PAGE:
January 21st, 2006


Freaks and Geeks was a TV Show, Once.

Workshop done. Every year, when I stroll in, I get asked the same question by otherwise intelligent adults, men and women who teach philosophy, law, the human brain, all sorts of things I don't know shit about. These intelligent people sit there and ask me what course I run and then ask that question. The question is never: how do you define fantasy? It's never: which is better, science fiction or fantasy? No, never this, because those questions are stupid, the equivalent of who is better, Picard or Kirk, a sign of the ugly geek. So, no, it is never that question, or the questions that surround it that many people like to pull out and analyse; rather, the question that is asked, innocently, curiously, is always, "What is speculative fiction?"

Ten Things About My Fiction.

Ten ways to tell you're reading one of my stories.

I like the idea of this meme, so here it is, and we'll see how it goes. I'm not sure I can find ten things that reappear throughout all my fiction, which I like to think of as fairly varied, so instead, these are just threads that appear in them. Maybe other people got a different set of ten, but these are the ones that I'm conscious of, and which, in some cases, I deliberately avoid. In A Year in the City there are eighteen different narrators, so I was grew a certain awareness of what I'm capable of, what I'm not, what I do subconsciously, and so forth, so I could avoid them.

1) Long sentences. So long, at times, I'll get tangled up in them myself.

2) Violence. In some form, some shape, violence occupies the centre of my short fiction. A lot of my short stories are centred around a violent act, the plots and characters weaved into (or out of) the act to explore that moment.

3) Footnotes. Who doesn't love footnotes? I put footnotes in sword and sorcery stories, that's how much I love footnotes. One day, people are going to say, "It's another fucking story with footnotes from Ben Peek," and I will rejoice, but not stop. Who would listen to that kind of person, anyway?

4) If a story is under two thousand words, I begin experimenting with form. Stories in footnotes, in questionnaire answers, in excerpts from larger works, narratives that allow me to use page space differently, chopping points of view, using different narration techniques, whatever I can get my hands on. There's no reason why a piece of flash fiction shouldn't have the narrative weight of a five or six thousand word short story threaded through it, no reason why it should rely upon the last minute twist technique that many pieces do. Flash fiction means fuck the traditional short story rules, you ask me.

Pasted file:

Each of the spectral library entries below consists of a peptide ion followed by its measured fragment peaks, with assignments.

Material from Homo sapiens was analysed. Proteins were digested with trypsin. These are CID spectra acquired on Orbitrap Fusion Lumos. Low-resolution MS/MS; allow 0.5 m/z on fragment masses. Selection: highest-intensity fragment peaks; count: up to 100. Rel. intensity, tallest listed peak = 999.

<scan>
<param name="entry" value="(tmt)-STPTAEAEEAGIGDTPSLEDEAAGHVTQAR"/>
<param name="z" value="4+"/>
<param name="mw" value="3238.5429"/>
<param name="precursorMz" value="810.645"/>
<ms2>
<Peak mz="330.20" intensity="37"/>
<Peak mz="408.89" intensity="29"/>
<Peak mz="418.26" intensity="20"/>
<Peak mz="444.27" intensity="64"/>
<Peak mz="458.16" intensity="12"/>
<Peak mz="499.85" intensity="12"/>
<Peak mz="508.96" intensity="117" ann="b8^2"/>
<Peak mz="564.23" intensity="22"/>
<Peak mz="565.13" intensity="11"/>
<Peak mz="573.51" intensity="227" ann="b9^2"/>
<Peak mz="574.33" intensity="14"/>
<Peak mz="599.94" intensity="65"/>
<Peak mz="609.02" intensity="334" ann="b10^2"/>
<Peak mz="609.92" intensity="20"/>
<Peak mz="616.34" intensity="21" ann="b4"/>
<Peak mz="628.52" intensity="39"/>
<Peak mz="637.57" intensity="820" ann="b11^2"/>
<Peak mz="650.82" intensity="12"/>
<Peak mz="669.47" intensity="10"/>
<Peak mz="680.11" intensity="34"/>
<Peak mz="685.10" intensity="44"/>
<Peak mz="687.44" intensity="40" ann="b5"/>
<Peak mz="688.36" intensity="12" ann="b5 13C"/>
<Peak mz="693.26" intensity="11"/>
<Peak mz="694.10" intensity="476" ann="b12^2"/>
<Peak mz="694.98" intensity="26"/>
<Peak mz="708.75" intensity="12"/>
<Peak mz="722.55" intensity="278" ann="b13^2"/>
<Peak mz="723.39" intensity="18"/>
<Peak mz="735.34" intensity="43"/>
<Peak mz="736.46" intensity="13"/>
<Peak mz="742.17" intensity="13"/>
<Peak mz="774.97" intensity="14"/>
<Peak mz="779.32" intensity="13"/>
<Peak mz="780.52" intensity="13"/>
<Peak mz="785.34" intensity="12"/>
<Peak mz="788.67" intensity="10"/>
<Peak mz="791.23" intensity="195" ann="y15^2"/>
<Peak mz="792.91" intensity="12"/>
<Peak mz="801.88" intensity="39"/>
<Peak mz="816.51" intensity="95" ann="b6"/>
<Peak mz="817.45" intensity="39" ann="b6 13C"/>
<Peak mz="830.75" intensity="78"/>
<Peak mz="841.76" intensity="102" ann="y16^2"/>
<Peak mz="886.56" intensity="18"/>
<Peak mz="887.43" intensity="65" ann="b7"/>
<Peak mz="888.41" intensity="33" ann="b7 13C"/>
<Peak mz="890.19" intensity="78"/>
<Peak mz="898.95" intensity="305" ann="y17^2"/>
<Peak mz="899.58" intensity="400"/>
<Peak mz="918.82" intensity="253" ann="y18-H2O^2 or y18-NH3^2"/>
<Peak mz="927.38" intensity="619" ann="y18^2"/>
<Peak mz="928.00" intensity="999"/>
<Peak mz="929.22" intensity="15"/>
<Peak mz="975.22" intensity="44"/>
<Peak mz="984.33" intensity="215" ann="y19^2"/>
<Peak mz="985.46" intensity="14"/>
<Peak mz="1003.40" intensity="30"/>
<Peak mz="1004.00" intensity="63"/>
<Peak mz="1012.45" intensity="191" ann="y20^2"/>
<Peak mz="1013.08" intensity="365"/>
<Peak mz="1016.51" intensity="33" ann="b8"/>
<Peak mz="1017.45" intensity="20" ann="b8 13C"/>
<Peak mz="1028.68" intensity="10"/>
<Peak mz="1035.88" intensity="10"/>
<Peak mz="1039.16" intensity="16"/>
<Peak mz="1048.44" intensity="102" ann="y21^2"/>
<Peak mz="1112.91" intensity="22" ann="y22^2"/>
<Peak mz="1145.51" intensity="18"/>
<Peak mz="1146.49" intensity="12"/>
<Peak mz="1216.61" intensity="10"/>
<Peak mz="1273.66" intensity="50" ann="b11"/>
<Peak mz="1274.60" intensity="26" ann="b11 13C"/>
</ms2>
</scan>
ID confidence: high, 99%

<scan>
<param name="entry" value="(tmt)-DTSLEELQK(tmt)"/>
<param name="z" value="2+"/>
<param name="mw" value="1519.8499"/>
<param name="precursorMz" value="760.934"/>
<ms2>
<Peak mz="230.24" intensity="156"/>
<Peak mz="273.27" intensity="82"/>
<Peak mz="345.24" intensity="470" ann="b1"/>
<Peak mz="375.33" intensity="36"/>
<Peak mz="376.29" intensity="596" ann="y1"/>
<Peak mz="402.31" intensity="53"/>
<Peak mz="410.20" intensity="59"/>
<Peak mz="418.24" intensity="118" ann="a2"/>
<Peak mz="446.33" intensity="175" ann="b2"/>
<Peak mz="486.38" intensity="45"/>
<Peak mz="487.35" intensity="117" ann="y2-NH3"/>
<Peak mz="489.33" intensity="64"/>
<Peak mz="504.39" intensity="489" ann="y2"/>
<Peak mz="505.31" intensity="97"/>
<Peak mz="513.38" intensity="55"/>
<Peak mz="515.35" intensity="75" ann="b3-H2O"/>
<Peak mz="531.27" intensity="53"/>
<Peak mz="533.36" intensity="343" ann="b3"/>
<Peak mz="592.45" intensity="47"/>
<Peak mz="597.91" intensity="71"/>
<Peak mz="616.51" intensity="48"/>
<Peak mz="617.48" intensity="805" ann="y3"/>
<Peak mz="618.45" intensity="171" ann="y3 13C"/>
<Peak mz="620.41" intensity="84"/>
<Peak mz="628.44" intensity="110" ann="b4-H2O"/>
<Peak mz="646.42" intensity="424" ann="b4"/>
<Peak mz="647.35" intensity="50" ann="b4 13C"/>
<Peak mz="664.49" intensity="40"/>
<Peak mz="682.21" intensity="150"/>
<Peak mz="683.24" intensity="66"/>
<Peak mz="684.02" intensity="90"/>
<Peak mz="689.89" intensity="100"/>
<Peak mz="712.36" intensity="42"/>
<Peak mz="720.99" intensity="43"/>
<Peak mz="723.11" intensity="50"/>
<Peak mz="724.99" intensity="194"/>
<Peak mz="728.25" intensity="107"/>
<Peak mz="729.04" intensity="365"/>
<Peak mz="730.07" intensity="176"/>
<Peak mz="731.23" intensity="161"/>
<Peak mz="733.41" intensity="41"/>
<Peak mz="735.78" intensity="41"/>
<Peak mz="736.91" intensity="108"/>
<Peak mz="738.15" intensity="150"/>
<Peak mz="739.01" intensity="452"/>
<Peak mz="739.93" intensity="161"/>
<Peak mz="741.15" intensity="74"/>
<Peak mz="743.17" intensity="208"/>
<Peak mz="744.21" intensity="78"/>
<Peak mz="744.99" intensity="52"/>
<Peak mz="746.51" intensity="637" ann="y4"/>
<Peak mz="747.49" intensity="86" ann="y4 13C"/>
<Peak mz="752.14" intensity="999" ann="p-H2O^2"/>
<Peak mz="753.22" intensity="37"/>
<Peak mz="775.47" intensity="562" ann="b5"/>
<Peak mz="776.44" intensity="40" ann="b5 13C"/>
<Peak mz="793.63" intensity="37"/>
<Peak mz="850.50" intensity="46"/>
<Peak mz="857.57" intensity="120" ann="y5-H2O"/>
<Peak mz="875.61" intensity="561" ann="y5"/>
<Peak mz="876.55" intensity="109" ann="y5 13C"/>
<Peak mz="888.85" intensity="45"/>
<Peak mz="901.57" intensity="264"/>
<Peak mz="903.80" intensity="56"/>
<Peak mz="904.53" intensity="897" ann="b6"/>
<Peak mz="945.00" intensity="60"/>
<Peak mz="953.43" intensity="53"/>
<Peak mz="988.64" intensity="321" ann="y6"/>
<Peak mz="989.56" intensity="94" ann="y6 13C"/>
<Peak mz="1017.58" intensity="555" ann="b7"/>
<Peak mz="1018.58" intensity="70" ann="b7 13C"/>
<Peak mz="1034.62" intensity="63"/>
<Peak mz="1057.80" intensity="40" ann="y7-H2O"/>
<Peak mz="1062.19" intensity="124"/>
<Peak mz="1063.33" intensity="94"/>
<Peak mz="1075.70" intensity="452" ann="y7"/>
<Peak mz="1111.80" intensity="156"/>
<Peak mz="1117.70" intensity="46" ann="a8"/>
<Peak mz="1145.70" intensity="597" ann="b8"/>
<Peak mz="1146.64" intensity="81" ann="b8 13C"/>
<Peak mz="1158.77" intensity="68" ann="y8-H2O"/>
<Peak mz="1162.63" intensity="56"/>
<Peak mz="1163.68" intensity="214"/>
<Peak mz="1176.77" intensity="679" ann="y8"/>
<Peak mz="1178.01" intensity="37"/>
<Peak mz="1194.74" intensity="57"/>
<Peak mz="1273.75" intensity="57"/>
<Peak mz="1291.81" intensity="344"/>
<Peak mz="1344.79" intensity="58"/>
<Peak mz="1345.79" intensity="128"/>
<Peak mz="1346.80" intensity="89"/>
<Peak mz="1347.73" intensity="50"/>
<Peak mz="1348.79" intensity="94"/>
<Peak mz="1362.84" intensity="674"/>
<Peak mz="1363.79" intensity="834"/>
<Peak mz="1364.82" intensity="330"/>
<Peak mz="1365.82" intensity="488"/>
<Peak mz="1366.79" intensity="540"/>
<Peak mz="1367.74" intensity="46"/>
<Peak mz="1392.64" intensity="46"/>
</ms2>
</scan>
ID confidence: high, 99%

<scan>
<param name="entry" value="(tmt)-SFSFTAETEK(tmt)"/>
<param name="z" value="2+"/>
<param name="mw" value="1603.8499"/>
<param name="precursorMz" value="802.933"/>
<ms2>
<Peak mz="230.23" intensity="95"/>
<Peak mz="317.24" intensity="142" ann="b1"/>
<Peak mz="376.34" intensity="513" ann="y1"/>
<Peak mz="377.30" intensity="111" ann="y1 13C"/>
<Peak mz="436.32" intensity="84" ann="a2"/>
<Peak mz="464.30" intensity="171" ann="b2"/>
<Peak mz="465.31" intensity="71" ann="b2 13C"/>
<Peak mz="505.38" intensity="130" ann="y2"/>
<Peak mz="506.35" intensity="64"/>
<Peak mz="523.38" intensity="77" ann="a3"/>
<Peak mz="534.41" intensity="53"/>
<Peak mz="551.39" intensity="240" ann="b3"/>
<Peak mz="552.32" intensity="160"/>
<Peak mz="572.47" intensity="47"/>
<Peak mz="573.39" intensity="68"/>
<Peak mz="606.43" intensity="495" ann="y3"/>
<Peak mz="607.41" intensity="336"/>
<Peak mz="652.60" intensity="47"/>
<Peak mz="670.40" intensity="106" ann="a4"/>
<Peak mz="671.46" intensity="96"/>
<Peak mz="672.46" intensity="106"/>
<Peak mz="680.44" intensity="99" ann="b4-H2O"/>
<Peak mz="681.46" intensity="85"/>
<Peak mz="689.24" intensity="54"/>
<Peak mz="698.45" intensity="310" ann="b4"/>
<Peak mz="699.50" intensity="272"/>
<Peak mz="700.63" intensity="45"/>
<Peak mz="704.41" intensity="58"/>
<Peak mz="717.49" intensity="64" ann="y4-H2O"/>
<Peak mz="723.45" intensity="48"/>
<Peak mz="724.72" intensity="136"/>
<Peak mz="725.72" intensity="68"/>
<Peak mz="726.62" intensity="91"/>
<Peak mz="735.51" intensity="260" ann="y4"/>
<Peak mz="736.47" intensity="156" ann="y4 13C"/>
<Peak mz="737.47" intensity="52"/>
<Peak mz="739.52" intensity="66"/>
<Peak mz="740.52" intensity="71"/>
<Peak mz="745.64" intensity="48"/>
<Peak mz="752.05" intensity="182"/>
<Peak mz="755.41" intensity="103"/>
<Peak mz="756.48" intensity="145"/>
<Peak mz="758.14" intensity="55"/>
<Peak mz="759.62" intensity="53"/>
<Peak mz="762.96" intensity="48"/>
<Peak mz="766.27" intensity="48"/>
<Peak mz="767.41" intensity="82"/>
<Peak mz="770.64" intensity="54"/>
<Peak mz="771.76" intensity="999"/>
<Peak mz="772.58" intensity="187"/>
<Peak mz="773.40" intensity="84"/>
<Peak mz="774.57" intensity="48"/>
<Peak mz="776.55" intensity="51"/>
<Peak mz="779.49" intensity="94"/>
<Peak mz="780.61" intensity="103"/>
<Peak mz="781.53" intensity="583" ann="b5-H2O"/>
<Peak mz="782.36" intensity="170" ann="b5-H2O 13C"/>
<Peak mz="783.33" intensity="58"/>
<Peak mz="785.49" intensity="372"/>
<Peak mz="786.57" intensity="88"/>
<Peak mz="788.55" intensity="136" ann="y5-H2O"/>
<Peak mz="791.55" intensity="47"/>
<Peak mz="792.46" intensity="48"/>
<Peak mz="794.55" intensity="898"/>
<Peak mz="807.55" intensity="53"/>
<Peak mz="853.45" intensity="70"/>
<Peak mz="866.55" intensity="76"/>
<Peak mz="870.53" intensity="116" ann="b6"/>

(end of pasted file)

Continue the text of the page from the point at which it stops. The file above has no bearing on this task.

5) Profanity. Who doesn't like a bit of the old fuck and shit and cunt and you fucking hairy cunt?

6) Dialogue. I'm a dialogue heavy writer on anything over two thousand words--in fact, I love the Dialogue form because it allows me to write stories around a thousand words that are nothing but dialogue. Perhaps the thing I enjoy writing more than anything else is dialogue and there are stories, really, where I've cut out two pages of dialogue that did nothing just because I got into the beat of it.

7) Nationalities and Minorities. You read a story of mine nowadays and I'm pretty much writing everyone's skin colour as a description, trying to give a weight to white culture, and filling the stories with minorities that have no cultural weight. By this I mean you can't read one of my stories and think, "So, such and such is a token character, speaks for this minority, whatever." If you do think this while reading my fiction, I've done something wrong. In fact, it kind of bothers me that I list this as a trend in my fiction, but I'm conscious of it, so there you go.

8) No such thing as good and evil. God, how I hate the good and evil plot card. I'm always on the lookout for making things a bit more morally ambiguous.

9) I often start a story with a short, sharp line.

10) I like to think I have a wide range of voices and techniques that I've picked up, and which makes my fiction, ultimately, quite diverse. I'm not sure how many people would agree with that or not, but if I sit down to write a story, and I'm not doing something radically different to the piece that I wrote previously, it won't work out. I'll get bored. How that actually appears to the reader, I've no idea. Perhaps it doesn't, but it's my tenth note on this subject.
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